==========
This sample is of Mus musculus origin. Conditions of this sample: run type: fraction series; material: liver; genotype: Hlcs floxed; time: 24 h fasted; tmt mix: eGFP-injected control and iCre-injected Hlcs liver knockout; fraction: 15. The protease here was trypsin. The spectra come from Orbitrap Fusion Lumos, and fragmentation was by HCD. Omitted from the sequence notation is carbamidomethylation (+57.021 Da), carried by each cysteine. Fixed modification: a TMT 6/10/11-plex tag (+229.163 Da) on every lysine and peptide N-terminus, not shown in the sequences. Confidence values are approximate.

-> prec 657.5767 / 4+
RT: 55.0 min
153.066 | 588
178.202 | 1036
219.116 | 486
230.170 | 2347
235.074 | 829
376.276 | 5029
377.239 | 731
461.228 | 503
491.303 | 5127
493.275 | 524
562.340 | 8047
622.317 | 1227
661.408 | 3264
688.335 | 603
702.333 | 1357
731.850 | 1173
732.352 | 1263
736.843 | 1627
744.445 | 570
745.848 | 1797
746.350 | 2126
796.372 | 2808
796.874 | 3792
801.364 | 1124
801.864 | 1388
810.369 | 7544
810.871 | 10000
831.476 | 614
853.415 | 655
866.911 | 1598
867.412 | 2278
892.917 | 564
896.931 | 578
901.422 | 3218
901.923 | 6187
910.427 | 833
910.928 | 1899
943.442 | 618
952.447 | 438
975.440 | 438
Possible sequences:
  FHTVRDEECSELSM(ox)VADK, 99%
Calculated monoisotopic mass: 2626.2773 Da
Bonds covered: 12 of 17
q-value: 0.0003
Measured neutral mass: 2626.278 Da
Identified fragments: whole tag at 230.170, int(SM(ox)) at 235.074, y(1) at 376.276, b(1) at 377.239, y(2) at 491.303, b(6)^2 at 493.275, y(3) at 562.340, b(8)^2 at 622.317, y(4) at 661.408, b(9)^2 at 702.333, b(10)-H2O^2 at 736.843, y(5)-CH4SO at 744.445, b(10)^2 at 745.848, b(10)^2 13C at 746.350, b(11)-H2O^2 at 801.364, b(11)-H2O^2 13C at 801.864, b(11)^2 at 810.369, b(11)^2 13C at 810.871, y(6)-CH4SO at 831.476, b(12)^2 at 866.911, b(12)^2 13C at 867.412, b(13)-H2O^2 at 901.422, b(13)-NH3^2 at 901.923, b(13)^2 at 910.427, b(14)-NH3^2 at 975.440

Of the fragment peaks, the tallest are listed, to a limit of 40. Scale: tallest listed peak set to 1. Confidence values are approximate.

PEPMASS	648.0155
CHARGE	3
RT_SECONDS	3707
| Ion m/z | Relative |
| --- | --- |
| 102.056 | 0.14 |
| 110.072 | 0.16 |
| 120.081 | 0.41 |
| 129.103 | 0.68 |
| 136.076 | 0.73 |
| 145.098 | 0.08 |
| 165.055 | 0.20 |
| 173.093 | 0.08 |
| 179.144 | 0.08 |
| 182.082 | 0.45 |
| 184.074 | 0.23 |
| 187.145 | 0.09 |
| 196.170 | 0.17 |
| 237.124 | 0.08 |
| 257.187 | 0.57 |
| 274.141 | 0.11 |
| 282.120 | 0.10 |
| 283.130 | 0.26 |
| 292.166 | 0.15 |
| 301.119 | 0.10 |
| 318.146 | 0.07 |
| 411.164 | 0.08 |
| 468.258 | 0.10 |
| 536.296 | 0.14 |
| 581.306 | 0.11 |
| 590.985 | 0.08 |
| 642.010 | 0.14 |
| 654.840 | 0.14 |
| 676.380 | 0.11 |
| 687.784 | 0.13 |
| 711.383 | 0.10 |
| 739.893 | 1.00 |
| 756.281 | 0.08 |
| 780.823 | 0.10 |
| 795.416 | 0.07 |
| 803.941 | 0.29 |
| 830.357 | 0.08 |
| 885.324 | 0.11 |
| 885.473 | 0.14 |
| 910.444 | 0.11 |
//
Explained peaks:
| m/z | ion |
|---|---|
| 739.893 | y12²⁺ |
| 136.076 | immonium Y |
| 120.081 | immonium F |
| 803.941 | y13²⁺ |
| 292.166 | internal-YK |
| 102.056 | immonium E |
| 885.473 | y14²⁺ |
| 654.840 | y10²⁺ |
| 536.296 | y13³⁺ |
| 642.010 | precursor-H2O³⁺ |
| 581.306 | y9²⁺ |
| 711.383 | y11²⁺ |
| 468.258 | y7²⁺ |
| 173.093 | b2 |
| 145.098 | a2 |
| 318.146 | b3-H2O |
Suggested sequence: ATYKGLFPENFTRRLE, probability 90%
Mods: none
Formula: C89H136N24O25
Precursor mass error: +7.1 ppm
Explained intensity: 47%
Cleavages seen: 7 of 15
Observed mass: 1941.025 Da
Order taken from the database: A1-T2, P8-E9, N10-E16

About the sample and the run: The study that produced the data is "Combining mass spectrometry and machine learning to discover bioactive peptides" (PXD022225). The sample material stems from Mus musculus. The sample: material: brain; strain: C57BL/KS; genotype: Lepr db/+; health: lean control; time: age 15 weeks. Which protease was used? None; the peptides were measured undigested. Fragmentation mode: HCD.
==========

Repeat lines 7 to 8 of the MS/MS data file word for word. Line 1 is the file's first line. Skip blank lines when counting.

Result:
230.170 | 2347
235.074 | 829